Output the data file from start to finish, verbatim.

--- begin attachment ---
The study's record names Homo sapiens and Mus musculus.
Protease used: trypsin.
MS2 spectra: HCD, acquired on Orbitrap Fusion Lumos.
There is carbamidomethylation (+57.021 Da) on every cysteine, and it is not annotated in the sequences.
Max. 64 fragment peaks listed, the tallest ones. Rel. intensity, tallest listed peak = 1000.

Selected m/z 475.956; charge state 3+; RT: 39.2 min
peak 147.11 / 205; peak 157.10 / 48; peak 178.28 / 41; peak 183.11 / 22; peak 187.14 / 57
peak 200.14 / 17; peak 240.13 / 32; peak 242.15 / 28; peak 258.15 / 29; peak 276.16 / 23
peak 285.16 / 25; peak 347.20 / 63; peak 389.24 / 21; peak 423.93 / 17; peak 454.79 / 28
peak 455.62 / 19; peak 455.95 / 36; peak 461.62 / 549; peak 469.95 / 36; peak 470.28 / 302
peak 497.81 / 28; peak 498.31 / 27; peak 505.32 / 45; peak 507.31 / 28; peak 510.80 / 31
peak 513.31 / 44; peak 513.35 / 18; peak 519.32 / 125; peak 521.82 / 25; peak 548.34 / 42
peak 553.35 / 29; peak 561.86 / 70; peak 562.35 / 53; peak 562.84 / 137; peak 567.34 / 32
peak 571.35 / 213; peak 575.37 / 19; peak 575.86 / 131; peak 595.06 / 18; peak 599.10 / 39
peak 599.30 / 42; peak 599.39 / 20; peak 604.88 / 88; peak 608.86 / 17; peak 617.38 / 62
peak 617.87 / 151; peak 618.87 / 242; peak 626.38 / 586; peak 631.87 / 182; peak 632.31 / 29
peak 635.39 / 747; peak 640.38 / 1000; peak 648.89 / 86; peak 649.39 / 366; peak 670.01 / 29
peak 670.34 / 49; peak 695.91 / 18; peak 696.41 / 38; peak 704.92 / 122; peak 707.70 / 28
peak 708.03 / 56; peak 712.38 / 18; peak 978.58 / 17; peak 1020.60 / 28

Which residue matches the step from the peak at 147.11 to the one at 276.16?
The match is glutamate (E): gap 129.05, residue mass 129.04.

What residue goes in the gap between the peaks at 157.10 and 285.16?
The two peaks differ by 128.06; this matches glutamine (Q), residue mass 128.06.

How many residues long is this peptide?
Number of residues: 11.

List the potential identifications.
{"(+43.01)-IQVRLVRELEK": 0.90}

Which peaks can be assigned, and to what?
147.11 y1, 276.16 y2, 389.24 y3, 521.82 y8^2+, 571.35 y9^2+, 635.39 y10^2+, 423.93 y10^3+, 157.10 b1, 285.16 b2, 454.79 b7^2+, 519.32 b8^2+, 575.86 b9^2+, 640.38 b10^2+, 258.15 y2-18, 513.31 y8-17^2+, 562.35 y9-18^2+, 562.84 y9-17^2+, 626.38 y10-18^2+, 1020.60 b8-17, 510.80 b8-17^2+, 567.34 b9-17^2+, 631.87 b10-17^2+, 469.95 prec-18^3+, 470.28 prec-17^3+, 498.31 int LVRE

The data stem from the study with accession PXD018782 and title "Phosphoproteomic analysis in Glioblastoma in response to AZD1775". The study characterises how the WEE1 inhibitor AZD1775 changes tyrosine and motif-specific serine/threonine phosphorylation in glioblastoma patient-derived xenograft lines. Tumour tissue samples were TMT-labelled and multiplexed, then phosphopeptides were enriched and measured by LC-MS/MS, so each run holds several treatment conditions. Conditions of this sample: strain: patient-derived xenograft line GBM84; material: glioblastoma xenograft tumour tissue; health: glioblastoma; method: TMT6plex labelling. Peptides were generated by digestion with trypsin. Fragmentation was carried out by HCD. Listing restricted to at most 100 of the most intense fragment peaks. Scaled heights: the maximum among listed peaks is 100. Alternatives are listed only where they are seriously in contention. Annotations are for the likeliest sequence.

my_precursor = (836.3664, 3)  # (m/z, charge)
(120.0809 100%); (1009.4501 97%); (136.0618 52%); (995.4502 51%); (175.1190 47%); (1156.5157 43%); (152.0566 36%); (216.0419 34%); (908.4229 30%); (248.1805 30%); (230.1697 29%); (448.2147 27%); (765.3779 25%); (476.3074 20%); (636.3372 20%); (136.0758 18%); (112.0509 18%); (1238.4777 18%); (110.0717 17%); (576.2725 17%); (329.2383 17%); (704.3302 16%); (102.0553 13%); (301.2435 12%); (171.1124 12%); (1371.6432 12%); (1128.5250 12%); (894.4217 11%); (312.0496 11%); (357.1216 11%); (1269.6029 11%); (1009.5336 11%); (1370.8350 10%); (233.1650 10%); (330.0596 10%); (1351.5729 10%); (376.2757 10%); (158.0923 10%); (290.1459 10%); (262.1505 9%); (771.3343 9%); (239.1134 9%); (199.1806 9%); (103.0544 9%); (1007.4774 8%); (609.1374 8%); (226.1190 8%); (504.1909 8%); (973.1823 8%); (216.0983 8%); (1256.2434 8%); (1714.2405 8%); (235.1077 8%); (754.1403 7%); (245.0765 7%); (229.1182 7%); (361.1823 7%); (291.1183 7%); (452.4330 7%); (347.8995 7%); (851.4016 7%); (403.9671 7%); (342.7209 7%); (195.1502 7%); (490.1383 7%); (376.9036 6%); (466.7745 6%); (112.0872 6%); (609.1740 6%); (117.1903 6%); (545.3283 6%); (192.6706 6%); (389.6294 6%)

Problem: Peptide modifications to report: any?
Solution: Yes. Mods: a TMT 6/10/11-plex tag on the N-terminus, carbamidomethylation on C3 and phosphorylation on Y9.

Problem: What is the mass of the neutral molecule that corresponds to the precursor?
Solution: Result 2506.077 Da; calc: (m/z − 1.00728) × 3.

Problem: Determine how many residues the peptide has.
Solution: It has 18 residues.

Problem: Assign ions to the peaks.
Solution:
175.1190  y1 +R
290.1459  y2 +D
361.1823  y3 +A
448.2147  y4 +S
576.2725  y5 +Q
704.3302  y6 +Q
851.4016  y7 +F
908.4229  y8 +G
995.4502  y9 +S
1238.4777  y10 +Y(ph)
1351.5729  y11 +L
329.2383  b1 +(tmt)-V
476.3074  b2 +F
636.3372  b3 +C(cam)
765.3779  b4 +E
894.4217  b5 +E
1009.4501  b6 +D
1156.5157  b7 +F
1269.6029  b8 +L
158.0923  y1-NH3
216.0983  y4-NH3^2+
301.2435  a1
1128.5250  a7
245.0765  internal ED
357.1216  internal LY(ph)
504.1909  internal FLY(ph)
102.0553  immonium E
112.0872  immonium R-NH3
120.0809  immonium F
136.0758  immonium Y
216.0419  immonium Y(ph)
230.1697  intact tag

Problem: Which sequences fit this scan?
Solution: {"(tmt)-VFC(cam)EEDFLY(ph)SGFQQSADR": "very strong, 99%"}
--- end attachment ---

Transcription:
The study's record names Homo sapiens and Mus musculus.
Protease used: trypsin.
MS2 spectra: HCD, acquired on Orbitrap Fusion Lumos.
There is carbamidomethylation (+57.021 Da) on every cysteine, and it is not annotated in the sequences.
Max. 64 fragment peaks listed, the tallest ones. Rel. intensity, tallest listed peak = 1000.

Selected m/z 475.956; charge state 3+; RT: 39.2 min
peak 147.11 / 205; peak 157.10 / 48; peak 178.28 / 41; peak 183.11 / 22; peak 187.14 / 57
peak 200.14 / 17; peak 240.13 / 32; peak 242.15 / 28; peak 258.15 / 29; peak 276.16 / 23
peak 285.16 / 25; peak 347.20 / 63; peak 389.24 / 21; peak 423.93 / 17; peak 454.79 / 28
peak 455.62 / 19; peak 455.95 / 36; peak 461.62 / 549; peak 469.95 / 36; peak 470.28 / 302
peak 497.81 / 28; peak 498.31 / 27; peak 505.32 / 45; peak 507.31 / 28; peak 510.80 / 31
peak 513.31 / 44; peak 513.35 / 18; peak 519.32 / 125; peak 521.82 / 25; peak 548.34 / 42
peak 553.35 / 29; peak 561.86 / 70; peak 562.35 / 53; peak 562.84 / 137; peak 567.34 / 32
peak 571.35 / 213; peak 575.37 / 19; peak 575.86 / 131; peak 595.06 / 18; peak 599.10 / 39
peak 599.30 / 42; peak 599.39 / 20; peak 604.88 / 88; peak 608.86 / 17; peak 617.38 / 62
peak 617.87 / 151; peak 618.87 / 242; peak 626.38 / 586; peak 631.87 / 182; peak 632.31 / 29
peak 635.39 / 747; peak 640.38 / 1000; peak 648.89 / 86; peak 649.39 / 366; peak 670.01 / 29
peak 670.34 / 49; peak 695.91 / 18; peak 696.41 / 38; peak 704.92 / 122; peak 707.70 / 28
peak 708.03 / 56; peak 712.38 / 18; peak 978.58 / 17; peak 1020.60 / 28

Which residue matches the step from the peak at 147.11 to the one at 276.16?
The match is glutamate (E): gap 129.05, residue mass 129.04.

What residue goes in the gap between the peaks at 157.10 and 285.16?
The two peaks differ by 128.06; this matches glutamine (Q), residue mass 128.06.

How many residues long is this peptide?
Number of residues: 11.

List the potential identifications.
{"(+43.01)-IQVRLVRELEK": 0.90}

Which peaks can be assigned, and to what?
147.11 y1, 276.16 y2, 389.24 y3, 521.82 y8^2+, 571.35 y9^2+, 635.39 y10^2+, 423.93 y10^3+, 157.10 b1, 285.16 b2, 454.79 b7^2+, 519.32 b8^2+, 575.86 b9^2+, 640.38 b10^2+, 258.15 y2-18, 513.31 y8-17^2+, 562.35 y9-18^2+, 562.84 y9-17^2+, 626.38 y10-18^2+, 1020.60 b8-17, 510.80 b8-17^2+, 567.34 b9-17^2+, 631.87 b10-17^2+, 469.95 prec-18^3+, 470.28 prec-17^3+, 498.31 int LVRE

The data stem from the study with accession PXD018782 and title "Phosphoproteomic analysis in Glioblastoma in response to AZD1775". The study characterises how the WEE1 inhibitor AZD1775 changes tyrosine and motif-specific serine/threonine phosphorylation in glioblastoma patient-derived xenograft lines. Tumour tissue samples were TMT-labelled and multiplexed, then phosphopeptides were enriched and measured by LC-MS/MS, so each run holds several treatment conditions. Conditions of this sample: strain: patient-derived xenograft line GBM84; material: glioblastoma xenograft tumour tissue; health: glioblastoma; method: TMT6plex labelling. Peptides were generated by digestion with trypsin. Fragmentation was carried out by HCD. Listing restricted to at most 100 of the most intense fragment peaks. Scaled heights: the maximum among listed peaks is 100. Alternatives are listed only where they are seriously in contention. Annotations are for the likeliest sequence.

my_precursor = (836.3664, 3)  # (m/z, charge)
(120.0809 100%); (1009.4501 97%); (136.0618 52%); (995.4502 51%); (175.1190 47%); (1156.5157 43%); (152.0566 36%); (216.0419 34%); (908.4229 30%); (248.1805 30%); (230.1697 29%); (448.2147 27%); (765.3779 25%); (476.3074 20%); (636.3372 20%); (136.0758 18%); (112.0509 18%); (1238.4777 18%); (110.0717 17%); (576.2725 17%); (329.2383 17%); (704.3302 16%); (102.0553 13%); (301.2435 12%); (171.1124 12%); (1371.6432 12%); (1128.5250 12%); (894.4217 11%); (312.0496 11%); (357.1216 11%); (1269.6029 11%); (1009.5336 11%); (1370.8350 10%); (233.1650 10%); (330.0596 10%); (1351.5729 10%); (376.2757 10%); (158.0923 10%); (290.1459 10%); (262.1505 9%); (771.3343 9%); (239.1134 9%); (199.1806 9%); (103.0544 9%); (1007.4774 8%); (609.1374 8%); (226.1190 8%); (504.1909 8%); (973.1823 8%); (216.0983 8%); (1256.2434 8%); (1714.2405 8%); (235.1077 8%); (754.1403 7%); (245.0765 7%); (229.1182 7%); (361.1823 7%); (291.1183 7%); (452.4330 7%); (347.8995 7%); (851.4016 7%); (403.9671 7%); (342.7209 7%); (195.1502 7%); (490.1383 7%); (376.9036 6%); (466.7745 6%); (112.0872 6%); (609.1740 6%); (117.1903 6%); (545.3283 6%); (192.6706 6%); (389.6294 6%)

Problem: Peptide modifications to report: any?
Solution: Yes. Mods: a TMT 6/10/11-plex tag on the N-terminus, carbamidomethylation on C3 and phosphorylation on Y9.

Problem: What is the mass of the neutral molecule that corresponds to the precursor?
Solution: Result 2506.077 Da; calc: (m/z − 1.00728) × 3.

Problem: Determine how many residues the peptide has.
Solution: It has 18 residues.

Problem: Assign ions to the peaks.
Solution:
175.1190  y1 +R
290.1459  y2 +D
361.1823  y3 +A
448.2147  y4 +S
576.2725  y5 +Q
704.3302  y6 +Q
851.4016  y7 +F
908.4229  y8 +G
995.4502  y9 +S
1238.4777  y10 +Y(ph)
1351.5729  y11 +L
329.2383  b1 +(tmt)-V
476.3074  b2 +F
636.3372  b3 +C(cam)
765.3779  b4 +E
894.4217  b5 +E
1009.4501  b6 +D
1156.5157  b7 +F
1269.6029  b8 +L
158.0923  y1-NH3
216.0983  y4-NH3^2+
301.2435  a1
1128.5250  a7
245.0765  internal ED
357.1216  internal LY(ph)
504.1909  internal FLY(ph)
102.0553  immonium E
112.0872  immonium R-NH3
120.0809  immonium F
136.0758  immonium Y
216.0419  immonium Y(ph)
230.1697  intact tag

Problem: Which sequences fit this scan?
Solution: {"(tmt)-VFC(cam)EEDFLY(ph)SGFQQSADR": "very strong, 99%"}